As a biblical theologian, I am trained to study each book of the Bible on its own—to examine it in its unique literary, historical, and social contexts. Bible scholars do not try to harmonize the Gospels, for example, because we know that each book is unique. Their authors wrote at different times to different audiences located in different parts of the empire, lived under different leaders, and experienced different levels of persecution. The authors wrote for distinct reasons and had distinct goals in mind, selecting only the stories about Jesus and his teachings that were helpful and pertinent to their respective audiences.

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Biblical theologians also utilize supplementary materials such as ancient Roman and Jewish literature, epigrams, and cultural practices. And contrary to what some might think, this “outside” information is not considered a source of “extra-biblical revelation,” but it helps us to interpret the Scriptures with greater accuracy. The more familiar we are with ancient customs, the better our understanding of the biblical text.

For example, in my book Subversive Meals, I explain that Roman banquets in the first century included the meal proper as well as symposium activities (after-meal entertainment, discussion, music, speeches, etc.), which were linked by a drink offering (pouring a cup of wine out to the emperor and the gods as a sign of loyalty to the empire). The Lord’s Supper followed the same pattern—meal and symposium—but believers raised a cup in honor of Christ and his kingdom. Hence, back then, the Christian Communion meal was seen as an anti-imperial act of subversion.

Knowing this helps us better understand the historical context of the Christian meal and the cost some first-century believers paid to participate. Each bit of new data helps us to get closer to a text’s original meaning in its first-century setting—and since getting the text right is the name of the game, we must use every tool at our disposal.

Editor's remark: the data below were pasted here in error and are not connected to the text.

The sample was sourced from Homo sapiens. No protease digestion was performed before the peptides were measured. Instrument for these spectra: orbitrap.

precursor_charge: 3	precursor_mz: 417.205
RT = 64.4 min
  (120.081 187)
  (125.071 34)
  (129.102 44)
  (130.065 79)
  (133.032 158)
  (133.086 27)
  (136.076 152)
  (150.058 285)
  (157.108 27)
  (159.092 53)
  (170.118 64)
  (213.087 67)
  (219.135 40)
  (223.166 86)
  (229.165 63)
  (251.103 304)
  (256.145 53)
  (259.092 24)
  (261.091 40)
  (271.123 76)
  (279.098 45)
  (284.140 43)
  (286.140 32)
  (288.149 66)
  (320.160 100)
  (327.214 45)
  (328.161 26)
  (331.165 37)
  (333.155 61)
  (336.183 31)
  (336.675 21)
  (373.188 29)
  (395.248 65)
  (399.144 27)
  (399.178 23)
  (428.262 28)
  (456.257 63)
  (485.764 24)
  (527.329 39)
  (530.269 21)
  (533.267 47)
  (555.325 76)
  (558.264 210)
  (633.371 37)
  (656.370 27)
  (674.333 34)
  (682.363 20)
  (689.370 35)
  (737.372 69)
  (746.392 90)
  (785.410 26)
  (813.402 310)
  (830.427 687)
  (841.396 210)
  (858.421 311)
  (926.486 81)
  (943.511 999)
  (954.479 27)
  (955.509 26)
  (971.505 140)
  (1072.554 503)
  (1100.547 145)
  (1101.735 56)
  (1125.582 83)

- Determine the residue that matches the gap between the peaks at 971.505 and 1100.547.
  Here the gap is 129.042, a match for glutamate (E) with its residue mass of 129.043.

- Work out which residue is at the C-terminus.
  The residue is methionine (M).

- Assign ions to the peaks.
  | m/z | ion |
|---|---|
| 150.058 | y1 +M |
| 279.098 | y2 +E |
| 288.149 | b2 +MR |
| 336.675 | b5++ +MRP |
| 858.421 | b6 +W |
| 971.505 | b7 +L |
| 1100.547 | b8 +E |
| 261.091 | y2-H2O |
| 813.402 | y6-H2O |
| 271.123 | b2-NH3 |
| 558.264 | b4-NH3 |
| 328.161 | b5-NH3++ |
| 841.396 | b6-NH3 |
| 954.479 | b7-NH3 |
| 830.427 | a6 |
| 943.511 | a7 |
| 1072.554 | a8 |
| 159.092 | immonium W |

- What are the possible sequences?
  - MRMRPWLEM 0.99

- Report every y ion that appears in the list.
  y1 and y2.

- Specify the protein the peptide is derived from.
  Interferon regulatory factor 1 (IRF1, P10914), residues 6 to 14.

Occasionally, a single new historical insight can lead us to rethink long-held interpretations of certain biblical concepts and passages, which can ultimately shift our established theological understanding of a given doctrine.

We saw this process in action when E. P. Sanders, after studying the Dead Sea Scrolls, discovered that most first-century Jews did not, in fact, believe in a works-based salvation, as many scholars had previously thought. Rather, most Jews understood salvation to be the result of divine election—that God chose them and established a covenant with them, and keeping the Law was merely seen as evidence that they were God’s covenant people.

This groundbreaking biblical insight changed the way many interpreted Paul’s relation to Judaism—as well as his letter to Galatians and his theological arguments on the doctrine of salvation. Scholars like N. T. Wright, James D. G. Dunn, and Scot McKnight, among others, gravitated toward this new perspective, which led to a controversy over the nature of justification that continues even now. As a result of this discovery, some systematic theologians and others are raising issues about abandoning traditional reformation theology altogether.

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That is not to say traditional understandings of certain doctrines should be set aside on a whim. But neither should we hesitate, based on solid research, to seek further light on any given subject. After all, it was the re-examining of Scripture—in comparison with established Catholic creeds—that ultimately led to the Protestant Reformation and its widespread distribution of the Bible to the common believer.

Some systematic theologians focus on church councils and the historical development of creeds, many of which were formulated in response to specific heresies (such as Docetism and adoptionism) and have been upheld and defended for centuries. And while biblical scholars can repeat and affirm the Nicene and Apostles’ Creeds without reservation—standing in unity with the church universal—our task is different from systematic theologians.

The main question we are concerned with is, What did the text mean to the original audience? We focus on the first-century text and seek to acquire more historical and cultural insights. Otherwise, the entire field of biblical studies would remain static, and no fresh readings or analyses would emerge. In other words, our primary job as biblical scholars is to interpret the text rightly; and we are often happy to leave the doctrinal implications in the hands of systematic theologians.

That said, even the best hound dogs can occasionally find themselves barking up a wrong tree. But we must not allow that possibility to hinder us from our overall task. So, I urge my fellow hound dogs to keep their noses to the ground and follow the trail of biblical truth. Amazing and exciting discoveries—leading to a better understanding of Scripture—are just beyond the horizon.

R. Alan Streett is the senior professor emeritus of biblical theology at Criswell College in Dallas.